Max Beer 1921

Book Reviews
The Story of the “Communist Manifesto”

Source: Labour Monthly, August 1921, pp. 183-185;
Transcribed: by Ted Crawford.

Die Londoner Kommunistiscke Zeitschrift und andere Urkunden, 1847-48. (Hauptwerke des Sozialismus, Neue Folge, Heft 5.) Carl Grünberg, Verlag Hirschfeld, Leipzig, 1921.

In the last years several old documents and papers have been discovered which are well calculated to throw full light on the circumstances and sources which contributed to the composition of the “Communist Manifesto.” A very scholarly summary of them is given in the above noted booklet by Dr. Carl Grünberg, Professor at the Vienna University and editor of the Archiv für Geschichte des Sozialismus. Here are some of the salient facts relevant to our subject.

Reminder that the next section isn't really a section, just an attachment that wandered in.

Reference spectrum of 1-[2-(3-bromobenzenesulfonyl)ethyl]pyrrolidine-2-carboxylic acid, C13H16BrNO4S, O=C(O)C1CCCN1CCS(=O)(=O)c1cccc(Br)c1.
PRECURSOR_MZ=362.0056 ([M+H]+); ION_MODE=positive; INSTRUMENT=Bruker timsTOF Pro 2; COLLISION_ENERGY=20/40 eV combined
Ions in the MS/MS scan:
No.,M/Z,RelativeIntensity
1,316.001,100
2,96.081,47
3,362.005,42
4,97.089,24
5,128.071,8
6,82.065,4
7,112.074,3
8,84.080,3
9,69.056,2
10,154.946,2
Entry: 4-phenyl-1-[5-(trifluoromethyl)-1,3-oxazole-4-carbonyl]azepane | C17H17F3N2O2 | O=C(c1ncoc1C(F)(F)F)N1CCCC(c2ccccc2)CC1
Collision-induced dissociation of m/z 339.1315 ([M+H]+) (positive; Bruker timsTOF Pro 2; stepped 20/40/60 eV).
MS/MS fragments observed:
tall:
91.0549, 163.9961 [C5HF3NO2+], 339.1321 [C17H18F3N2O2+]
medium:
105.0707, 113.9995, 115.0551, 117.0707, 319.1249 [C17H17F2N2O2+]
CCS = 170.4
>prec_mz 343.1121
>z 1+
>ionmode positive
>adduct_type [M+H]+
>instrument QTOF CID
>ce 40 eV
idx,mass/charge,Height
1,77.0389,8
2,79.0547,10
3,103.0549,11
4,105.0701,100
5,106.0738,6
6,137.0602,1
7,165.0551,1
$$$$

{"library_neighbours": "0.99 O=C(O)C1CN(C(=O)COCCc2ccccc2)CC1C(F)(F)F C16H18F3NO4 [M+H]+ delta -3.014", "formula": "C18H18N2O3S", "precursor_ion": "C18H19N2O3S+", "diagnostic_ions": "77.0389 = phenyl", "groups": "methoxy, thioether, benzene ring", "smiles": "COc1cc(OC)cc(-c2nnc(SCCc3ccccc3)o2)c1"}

The Communist current in the French Revolution was represented by Gracchus Babeuf and Darthé. After their execution on May 27, 1797, Communism disappeared and was apparently forgotten, until the surviving member of that movement, Ph. Buonarroti, published in 1828, at Brussels, his “Conspiration pour l’égalité dite de Babeuf,” one of the seminal books of Socialist literature (translated into English by Bronterre O’Brien, London, 1836). At the same time the French Democrats and Radicals, incensed at the reactionary measures of the Bourbon Restoration, began secretly to organise, and after the July Revolution (1830) united with the proletarian elements, mainly for preparing a broad Republican movement. These organisations were the “Societé des Amis du Peuple” and the “Société des Droits de l’Homme.” Gradually the proletarian elements got the upper hand, and Communist theories, taken from Buonarroti, were propagated. The leaders of these proletarian Communist elements were Armand Barbés and Louis August Blanqui. They seceded from the older Republican organisations and formed the “Société des Familles,” and in 1835 the “Société des Saisons,” which in May, 1839, attempted an insurrection but were defeated. By the way, my studies of British Chartism led me to the belief that the great agitation in Britain in that year was connected, through Dr. John Taylor, with the Paris movement of Barbés and Blanqui, Taylor having been a member of the Paris Republican and Communist secret societies. Connected with the same societies and movements were the German refugees in Paris, who in 1834 founded there the “League of the Banished” (Bund der Geächteten), among whom the Proletarian Communist elements were preponderating. Their leader was Wilhelm Schuster, a University lecturer of Goettingen, who had a clear notion of the class struggle. This League of the Banished was transformed, in 1836, into the “League of the Just” (Bund der Gerechten), which, through the journeyman tailor, Weiting (1808-1871), was partly inculcated with Fourierist and Owenite ideas of co-operative production. The “League” was connected with the “Société des Saisons,” and, indirectly, with the Left Wing of the Chartist movement. Thus a nucleus of a proletarian Communist International was created in the ‘thirties in Paris. Most of the German Leaguers were involved in the insurrection of 1839 and had to flee for their life. Weitling went to Switzerland, others to London, among the latter being Karl Schapper, who joined Chartism, and on February 7, 1841, formed, at 19A, Drury Lane, the Communist Working Men’s Educational Society, which existed till 1915 (107, Charlotte Street, Fitzroy Square). The headquarters of the League were transferred to London, where Chartist views took hold of its members, so that Weitling, who had come to London in August, 1844, and lectured before the Owenites in Charlotte Street (see “New Moral World,” 1844), had only a passing success. He removed to Paris, where he was active among the German workmen, who at that time were attaching themselves to Proudhonism. The League of the Just thus presented a medley of ideas, all Utopian, originating as they did from Fourier, Owen, and Proudhon.